A.J. DiCintio
Krugman and the boiled frog
By A.J. DiCintio
July 18, 2009

Paul Krugman is all in a worried sweat that America is "on its way to becoming a boiled frog" — that is, the mythical boiled frog that he correctly identifies as a "useful metaphor for a very real problem [which is] the difficulty of responding to disasters that creep up on you a bit at a time."

Alas, this particular metaphor may have caused one or two impulsive folks on Main Street to shout a robust "hooray!" that Professor Krugman has come to his senses and joined the great majority of Americans on the right and in the center who have believed, since the sixties, that a number of social, political, and economic disasters have insidiously been creeping up on the nation.

The rest of us, however, held off on issuing that exclamation of joy; for we have learned all too well there is often a devil (or a whole mess of devils) lurking in the details — in this case, details regarding Krugman's take on the nation's economic policy.

And devils there are; for we learn that to avoid betraying "The Revolution," the far-left Nobel Prize winning economist, Princeton professor, and NY Times columnist isn't above employing the propaganda technique called card stacking.

To make the point, let's being with Krugman's characterization of "the Obama stimulus plan" as a "fairly strong policy response" to the economic crisis.

Yes, it certainly is correct to use the term "Obama stimulus" because the buck stops with the man who signed the bill into law.

But after that bit of honesty, the propaganda begins as Krugman never mentions that Obama's "plan" consisted of turning the writing of the bill over to Congress, where Pelosi, Reid, and other self-important, self-serving politicians who were determined never to "waste a good crisis" hastily dumped a Democratic Wish List of rotten pork into the congressional meat grinder to produce an abomination that has as much chance (zero) of creating "3.5 million jobs" as it has of producing a multiplier effect of "1.5" times the 787 billion dollars it borrows, spends, and wastes.

The professor is just as duplicitous when he praises the bill as a "fairly strong response" to the economic crisis because even in the face of its current failure, he offers not a word about the following facts:

. . . A huge amount of the "stimulus" money goes to states to pay for Medicaid, unemployment insurance costs, and other transfer payments that create not a single new job.

. . . The bill's enormous price tag, when added to the trillions Obama proposes to borrow to "perfect this nation," will cost jobs as economic growth is suppressed in a debt-encumbered United States.

We come now to the Big Disaster currently disturbing Sweden's favorite economist:

Paul Krugman worries that like the frog that is oblivious to the danger surrounding it, neither the Obama administration nor Congress "is showing any inclination . . . to get another round of fiscal stimulus under way very soon" to avert an apparent jobless recovery.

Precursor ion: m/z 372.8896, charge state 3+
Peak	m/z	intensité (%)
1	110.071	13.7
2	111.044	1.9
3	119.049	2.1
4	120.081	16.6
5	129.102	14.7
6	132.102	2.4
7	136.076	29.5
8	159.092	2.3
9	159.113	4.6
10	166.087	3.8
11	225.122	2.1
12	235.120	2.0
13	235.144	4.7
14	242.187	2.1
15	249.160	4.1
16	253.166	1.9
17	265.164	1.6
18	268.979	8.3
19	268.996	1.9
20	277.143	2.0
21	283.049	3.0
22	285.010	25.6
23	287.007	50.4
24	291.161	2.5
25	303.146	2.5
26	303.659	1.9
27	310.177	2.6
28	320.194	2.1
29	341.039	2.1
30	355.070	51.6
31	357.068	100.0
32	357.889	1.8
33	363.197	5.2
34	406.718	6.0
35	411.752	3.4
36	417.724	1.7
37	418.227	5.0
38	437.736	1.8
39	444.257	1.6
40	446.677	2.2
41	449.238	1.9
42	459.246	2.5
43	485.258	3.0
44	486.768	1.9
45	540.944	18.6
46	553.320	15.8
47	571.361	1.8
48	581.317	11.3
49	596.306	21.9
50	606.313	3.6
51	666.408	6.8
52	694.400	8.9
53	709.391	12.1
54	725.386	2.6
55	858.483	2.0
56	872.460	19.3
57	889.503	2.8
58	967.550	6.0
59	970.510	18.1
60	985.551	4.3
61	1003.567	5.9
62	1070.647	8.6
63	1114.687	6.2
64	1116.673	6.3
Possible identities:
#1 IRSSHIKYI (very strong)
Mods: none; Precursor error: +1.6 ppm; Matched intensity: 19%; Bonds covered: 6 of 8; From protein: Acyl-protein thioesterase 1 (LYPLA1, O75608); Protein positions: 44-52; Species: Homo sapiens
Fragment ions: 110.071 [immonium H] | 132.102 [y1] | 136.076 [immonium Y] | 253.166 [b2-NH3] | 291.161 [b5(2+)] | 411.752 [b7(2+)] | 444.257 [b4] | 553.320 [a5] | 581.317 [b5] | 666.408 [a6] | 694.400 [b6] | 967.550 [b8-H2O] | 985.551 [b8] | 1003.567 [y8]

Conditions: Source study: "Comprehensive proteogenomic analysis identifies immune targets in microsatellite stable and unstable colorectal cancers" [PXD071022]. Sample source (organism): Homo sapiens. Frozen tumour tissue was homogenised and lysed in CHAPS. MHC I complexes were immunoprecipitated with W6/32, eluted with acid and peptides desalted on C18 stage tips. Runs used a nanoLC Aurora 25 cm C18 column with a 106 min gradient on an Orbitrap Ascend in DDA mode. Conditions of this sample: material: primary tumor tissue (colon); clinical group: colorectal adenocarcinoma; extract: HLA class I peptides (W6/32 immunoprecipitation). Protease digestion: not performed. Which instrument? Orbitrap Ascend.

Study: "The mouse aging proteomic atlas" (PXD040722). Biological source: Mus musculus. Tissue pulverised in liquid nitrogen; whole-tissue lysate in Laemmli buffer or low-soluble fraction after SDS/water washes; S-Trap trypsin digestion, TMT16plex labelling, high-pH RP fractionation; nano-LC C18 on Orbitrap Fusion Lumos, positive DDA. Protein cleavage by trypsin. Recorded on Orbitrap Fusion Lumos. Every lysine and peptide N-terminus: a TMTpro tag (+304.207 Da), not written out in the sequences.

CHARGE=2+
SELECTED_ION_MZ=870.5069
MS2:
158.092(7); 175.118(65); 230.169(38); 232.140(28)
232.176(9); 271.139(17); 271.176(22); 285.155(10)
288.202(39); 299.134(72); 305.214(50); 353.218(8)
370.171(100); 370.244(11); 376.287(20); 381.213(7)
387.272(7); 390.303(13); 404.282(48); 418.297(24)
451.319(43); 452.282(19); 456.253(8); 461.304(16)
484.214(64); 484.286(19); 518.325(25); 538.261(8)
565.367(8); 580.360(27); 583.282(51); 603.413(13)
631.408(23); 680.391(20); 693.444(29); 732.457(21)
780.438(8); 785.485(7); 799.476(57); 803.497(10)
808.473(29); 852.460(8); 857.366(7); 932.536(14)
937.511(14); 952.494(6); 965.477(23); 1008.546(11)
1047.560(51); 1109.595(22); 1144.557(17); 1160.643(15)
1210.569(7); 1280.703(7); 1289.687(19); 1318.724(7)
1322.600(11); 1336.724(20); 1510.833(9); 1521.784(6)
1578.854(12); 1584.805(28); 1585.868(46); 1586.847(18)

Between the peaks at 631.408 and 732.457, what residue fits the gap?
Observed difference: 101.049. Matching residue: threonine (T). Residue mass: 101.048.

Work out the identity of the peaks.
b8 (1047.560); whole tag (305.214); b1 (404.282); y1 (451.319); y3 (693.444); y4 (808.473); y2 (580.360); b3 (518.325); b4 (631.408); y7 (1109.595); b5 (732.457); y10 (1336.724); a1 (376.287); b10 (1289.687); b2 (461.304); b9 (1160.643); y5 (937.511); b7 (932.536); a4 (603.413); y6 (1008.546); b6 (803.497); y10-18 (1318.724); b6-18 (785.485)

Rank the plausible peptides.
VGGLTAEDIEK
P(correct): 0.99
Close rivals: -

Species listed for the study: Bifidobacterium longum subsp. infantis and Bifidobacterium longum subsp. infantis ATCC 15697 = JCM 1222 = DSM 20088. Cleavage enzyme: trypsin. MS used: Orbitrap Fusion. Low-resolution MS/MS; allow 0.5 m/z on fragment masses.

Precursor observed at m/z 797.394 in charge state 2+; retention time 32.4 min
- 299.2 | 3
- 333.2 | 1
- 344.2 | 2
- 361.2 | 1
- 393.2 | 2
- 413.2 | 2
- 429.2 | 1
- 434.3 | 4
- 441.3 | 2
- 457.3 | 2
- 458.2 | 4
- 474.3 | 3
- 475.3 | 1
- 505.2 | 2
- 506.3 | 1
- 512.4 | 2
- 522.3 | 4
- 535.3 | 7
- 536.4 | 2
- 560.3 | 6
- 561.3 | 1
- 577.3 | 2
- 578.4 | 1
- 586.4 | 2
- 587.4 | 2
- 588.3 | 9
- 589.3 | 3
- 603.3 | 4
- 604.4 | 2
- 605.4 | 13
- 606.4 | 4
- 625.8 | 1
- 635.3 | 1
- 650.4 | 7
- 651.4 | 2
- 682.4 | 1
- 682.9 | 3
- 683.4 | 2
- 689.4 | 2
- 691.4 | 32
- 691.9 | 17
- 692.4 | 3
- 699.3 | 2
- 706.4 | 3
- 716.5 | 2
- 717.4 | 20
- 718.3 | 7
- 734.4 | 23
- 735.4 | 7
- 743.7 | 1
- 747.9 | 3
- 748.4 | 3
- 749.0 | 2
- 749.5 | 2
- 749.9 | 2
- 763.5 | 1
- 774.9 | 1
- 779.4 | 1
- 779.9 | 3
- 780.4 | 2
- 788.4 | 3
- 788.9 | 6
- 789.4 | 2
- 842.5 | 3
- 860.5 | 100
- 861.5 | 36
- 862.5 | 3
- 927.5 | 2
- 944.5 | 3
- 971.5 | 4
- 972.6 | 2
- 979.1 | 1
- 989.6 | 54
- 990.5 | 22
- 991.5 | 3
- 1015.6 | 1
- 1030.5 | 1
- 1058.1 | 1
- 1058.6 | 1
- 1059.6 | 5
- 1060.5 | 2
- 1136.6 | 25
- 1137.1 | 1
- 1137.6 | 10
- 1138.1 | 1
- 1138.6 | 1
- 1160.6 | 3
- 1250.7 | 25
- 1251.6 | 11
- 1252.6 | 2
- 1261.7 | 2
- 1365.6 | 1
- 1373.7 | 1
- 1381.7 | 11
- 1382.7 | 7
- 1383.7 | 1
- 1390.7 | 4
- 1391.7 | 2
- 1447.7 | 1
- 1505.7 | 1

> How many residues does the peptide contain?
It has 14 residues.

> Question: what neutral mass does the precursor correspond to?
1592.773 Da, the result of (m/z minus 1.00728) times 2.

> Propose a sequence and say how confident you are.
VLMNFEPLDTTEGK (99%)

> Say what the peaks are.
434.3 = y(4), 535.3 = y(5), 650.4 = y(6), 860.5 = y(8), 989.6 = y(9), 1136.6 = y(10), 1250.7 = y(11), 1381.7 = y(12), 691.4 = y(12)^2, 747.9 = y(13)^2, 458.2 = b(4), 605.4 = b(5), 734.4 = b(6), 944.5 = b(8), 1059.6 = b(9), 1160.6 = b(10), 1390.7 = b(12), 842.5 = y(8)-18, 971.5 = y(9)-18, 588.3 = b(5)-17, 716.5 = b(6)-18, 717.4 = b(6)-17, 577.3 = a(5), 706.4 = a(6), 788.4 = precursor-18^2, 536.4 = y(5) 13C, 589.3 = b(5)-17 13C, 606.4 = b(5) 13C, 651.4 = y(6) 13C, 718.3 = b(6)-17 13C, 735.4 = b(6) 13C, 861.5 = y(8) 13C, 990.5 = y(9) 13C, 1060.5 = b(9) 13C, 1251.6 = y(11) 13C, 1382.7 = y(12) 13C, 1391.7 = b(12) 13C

"Another round of fiscal stimulus" from Obama, Pelosi, Reid et al.? Talk about being faithful to the dogmas of the Liberal Church!

And faithful Krugman is to a fault, actually, to a gigantic fault, explaining why he has nothing to say about the work of Robert Barro, the Harvard professor who has studied the effects of government outlays during the thirties and the years of WWII, the "mother" of all periods that have seen great increases in public spending and borrowing.

After Barro explains why "the war-based multiplier of 0.8 substantially overstates the multiplier that applies to peacetime government purchases," he goes on to say this about his research:

In any event, when I attempted to estimate directly the multiplier associated with peacetime government purchases, I got a number insignificantly different from zero. ("Government Spending Is No Free Lunch," WSJ, January 22, 2009.)

"A number insignificantly different from zero" — How profound that statement becomes when we consider that in addition to its message of "no multiplier effect" from Obama's corrupt, embarrassingly ineffective "stimulus" bill, it reminds us that the nation will long bear its burden of debt service and higher taxes.

Paul "More Is Better" Krugman, however, blithely pushes inconvenient facts aside as he argues for additional "fiscal stimulus." But whatever economic damage occurs as a result of the policies he advocates, he'll still have his job at Princeton and his soapbox at the NY Times.

(If Bankruptcy rudely yanks the box from under his feet, he'll surely be provided with another by MSNBC, PBS, NPR, Time, or Newsweek — unless they have awakened to discover Bankruptcy summarily yanking everything from their offices and production centers.)

Ironically, then, it is the Democrats who may end up as the boiled frog after the public has had its chance to react to an economic program based upon the slogan, "Prosperity through astounding borrowing, astonishing spending, stupendous tax increases, shocking utility bill explosions, and massive government intervention!"

Now, while that's a disaster for Barack, Nancy, Harry, and every other liberal, it's a boon for the rest of the nation.

© A.J. DiCintio


The views expressed by RenewAmerica columnists are their own and do not necessarily reflect the position of RenewAmerica or its affiliates.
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A.J. DiCintio

A.J. DiCintio posts regularly at RenewAmerica and YourNews.com. He first exercised his polemical skills arguing with friends on the street corners of the working class neighborhood where he grew up. Retired from teaching, he now applies those skills, somewhat honed and polished by experience, to social/political affairs.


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